The Moussaoui case raises two issues.
The first is whether the death penalty is the appropriate verdict in this case, given existing federal law. I take no stand on this issue, since I have not heard all the facts of the case.
The second issue is whether the death penalty is good policy. My answer is no.
To begin, mountains of social science evidence have failed to uncover a substantial deterrent effect of the death penalty. Moreover, common sense suggests that absent execution rates far higher than those observed in modern economies, no criminal should reasonably fear the death penalty. There are fewer than 100 executions per year in the US compared to roughly 16,000 murders.
Beyond failing to reduce murder, the death penalty prevents the criminal justice system from correcting mistakes. The number of people falsely convicted of capital crimes is probably small, but it is unlikely to be zero. Everyone benefits if such cases are partially remedied by freeing those found innocent post conviction.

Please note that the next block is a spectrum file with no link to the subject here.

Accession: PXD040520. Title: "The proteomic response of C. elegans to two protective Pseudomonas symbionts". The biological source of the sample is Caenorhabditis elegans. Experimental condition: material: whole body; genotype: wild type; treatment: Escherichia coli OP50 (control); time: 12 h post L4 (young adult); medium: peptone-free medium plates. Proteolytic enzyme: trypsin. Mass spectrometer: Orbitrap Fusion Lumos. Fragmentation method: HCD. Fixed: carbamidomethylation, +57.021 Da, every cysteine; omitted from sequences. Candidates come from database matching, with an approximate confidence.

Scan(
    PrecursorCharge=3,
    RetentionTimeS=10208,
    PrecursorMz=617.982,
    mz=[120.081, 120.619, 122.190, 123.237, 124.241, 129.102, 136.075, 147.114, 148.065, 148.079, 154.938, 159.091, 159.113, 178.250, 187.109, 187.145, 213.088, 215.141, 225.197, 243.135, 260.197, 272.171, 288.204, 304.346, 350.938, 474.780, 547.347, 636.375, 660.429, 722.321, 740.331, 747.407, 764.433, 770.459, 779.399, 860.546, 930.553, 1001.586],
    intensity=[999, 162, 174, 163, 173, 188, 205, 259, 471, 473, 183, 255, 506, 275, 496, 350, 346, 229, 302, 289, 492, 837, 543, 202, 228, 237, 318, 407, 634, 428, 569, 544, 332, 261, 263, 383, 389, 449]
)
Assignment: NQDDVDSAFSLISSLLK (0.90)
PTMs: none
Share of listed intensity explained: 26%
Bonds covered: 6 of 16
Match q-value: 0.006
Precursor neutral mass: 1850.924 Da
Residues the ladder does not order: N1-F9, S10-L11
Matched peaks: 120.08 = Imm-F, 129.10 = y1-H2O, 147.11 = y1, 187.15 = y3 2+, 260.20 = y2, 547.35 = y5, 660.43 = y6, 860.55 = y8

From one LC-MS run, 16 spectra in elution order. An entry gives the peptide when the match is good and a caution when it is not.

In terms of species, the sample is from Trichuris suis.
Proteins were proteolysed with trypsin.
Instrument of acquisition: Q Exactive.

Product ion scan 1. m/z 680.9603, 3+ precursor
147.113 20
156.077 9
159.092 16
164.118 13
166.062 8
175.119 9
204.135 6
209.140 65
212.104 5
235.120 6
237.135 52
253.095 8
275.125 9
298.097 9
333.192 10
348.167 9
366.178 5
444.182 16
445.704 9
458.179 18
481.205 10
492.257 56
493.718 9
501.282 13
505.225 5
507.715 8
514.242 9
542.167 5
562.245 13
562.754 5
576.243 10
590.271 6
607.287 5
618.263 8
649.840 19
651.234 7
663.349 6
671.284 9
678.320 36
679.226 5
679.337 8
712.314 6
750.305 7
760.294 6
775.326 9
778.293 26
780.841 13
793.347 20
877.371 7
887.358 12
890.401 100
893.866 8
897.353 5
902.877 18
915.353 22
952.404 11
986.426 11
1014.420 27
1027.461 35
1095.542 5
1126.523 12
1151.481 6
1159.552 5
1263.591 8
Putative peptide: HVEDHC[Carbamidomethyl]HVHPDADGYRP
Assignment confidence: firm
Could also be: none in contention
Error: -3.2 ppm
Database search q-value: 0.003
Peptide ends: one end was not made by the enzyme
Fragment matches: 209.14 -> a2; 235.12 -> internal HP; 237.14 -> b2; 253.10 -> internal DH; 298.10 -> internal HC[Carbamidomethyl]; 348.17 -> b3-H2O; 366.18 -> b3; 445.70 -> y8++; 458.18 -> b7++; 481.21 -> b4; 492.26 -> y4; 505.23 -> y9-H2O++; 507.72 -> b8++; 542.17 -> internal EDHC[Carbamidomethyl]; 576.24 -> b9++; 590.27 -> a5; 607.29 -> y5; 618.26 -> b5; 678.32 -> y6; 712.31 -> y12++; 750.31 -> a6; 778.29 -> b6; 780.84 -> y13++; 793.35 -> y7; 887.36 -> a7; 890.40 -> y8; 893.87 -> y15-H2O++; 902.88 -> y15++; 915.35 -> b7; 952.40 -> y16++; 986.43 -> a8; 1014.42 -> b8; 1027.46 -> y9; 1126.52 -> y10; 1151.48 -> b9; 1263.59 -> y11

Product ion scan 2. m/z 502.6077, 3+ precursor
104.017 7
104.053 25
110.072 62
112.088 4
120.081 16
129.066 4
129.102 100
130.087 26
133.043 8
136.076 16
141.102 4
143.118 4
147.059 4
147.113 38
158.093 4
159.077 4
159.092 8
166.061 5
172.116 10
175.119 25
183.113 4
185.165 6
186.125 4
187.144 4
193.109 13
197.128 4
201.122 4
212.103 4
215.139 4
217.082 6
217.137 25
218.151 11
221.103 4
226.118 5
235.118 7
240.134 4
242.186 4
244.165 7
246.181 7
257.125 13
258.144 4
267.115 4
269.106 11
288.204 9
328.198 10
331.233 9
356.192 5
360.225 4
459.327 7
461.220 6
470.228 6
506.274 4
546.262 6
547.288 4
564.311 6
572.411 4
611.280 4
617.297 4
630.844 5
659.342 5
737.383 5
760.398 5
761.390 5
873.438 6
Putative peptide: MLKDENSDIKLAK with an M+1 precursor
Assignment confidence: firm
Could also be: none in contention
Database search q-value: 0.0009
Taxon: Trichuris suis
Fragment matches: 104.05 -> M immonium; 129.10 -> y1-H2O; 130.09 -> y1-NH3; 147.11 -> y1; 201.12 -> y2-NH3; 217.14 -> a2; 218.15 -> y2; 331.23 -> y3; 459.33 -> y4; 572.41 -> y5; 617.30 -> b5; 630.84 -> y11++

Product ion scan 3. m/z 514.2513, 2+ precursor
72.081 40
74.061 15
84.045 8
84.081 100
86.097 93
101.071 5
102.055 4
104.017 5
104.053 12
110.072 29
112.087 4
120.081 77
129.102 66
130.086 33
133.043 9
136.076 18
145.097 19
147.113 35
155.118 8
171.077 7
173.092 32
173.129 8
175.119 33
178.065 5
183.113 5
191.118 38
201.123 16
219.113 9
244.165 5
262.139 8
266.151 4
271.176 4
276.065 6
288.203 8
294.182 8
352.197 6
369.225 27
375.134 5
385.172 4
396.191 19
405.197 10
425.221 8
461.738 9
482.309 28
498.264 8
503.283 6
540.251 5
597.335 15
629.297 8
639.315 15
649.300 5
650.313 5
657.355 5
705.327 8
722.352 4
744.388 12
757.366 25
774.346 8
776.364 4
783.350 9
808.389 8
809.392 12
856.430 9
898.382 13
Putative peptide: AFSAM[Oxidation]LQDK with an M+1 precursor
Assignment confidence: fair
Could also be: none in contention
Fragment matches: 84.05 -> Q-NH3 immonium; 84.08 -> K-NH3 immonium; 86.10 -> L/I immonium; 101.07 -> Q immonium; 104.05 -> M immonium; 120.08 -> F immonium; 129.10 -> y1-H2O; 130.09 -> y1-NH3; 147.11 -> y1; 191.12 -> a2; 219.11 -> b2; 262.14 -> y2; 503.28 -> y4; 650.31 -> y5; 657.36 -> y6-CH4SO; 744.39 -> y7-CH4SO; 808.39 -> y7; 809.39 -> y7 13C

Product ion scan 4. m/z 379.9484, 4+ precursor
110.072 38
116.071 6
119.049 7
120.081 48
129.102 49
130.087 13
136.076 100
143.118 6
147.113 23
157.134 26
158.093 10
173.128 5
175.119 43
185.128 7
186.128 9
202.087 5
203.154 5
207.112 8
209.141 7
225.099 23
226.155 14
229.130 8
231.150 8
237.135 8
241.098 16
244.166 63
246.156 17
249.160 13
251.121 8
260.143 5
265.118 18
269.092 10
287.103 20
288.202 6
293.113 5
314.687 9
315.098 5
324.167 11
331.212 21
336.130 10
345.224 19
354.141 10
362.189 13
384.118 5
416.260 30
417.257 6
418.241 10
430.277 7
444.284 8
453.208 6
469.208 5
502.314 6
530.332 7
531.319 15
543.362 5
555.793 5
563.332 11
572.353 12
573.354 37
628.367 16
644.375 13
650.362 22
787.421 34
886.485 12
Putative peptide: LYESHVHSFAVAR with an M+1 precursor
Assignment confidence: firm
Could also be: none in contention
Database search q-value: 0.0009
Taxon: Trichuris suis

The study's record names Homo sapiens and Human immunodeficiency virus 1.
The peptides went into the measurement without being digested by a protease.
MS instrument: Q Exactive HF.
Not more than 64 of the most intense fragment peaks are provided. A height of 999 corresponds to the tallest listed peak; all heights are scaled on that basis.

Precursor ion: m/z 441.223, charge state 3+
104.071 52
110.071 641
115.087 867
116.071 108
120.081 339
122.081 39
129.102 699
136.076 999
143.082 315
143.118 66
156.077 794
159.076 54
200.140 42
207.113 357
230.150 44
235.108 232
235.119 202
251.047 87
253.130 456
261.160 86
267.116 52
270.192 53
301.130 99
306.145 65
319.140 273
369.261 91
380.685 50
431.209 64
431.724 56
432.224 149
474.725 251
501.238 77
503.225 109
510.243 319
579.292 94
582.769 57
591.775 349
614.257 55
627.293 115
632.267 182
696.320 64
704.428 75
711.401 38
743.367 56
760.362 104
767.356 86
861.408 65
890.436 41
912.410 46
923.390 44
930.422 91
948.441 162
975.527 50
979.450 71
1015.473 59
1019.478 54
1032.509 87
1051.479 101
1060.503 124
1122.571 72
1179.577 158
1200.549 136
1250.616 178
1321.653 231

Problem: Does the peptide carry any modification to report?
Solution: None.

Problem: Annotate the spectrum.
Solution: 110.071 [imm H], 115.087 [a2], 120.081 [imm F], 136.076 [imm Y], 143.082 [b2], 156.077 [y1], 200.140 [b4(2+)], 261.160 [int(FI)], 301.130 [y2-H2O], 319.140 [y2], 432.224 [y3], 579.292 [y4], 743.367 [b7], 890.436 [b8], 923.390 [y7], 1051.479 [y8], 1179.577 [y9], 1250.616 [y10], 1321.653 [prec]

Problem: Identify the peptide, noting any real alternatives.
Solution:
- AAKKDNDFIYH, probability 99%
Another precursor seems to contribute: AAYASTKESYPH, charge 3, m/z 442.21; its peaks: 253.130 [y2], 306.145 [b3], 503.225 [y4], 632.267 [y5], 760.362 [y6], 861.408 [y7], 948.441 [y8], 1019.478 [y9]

In addition, the death penalty crowds out discussion of policy changes that might actually reduce crime. I will argue in a later blog that drug legalization is the best example of such a policy.
Use of the death penalty does have one potential benefit, which is saving the resources required to incarcerate someone for life. The net reduction in government expenditure, however, is likely small or even negative given that death penalty cases involve protracted penalty phases and lengthy appeals. The penalty phase of the Moussaoui trial would be trivial if the death penalty were not an option, but it is expected to last one to three months because of the prosecution’s request for the death penalty.
Putting Moussaoui to death might seem appropriate to many people, and this is understandable given the horror of the 9/11 attacks. The broader question, however, is whether the death penalty is an effective criminal justice policy. The answer appears to be no.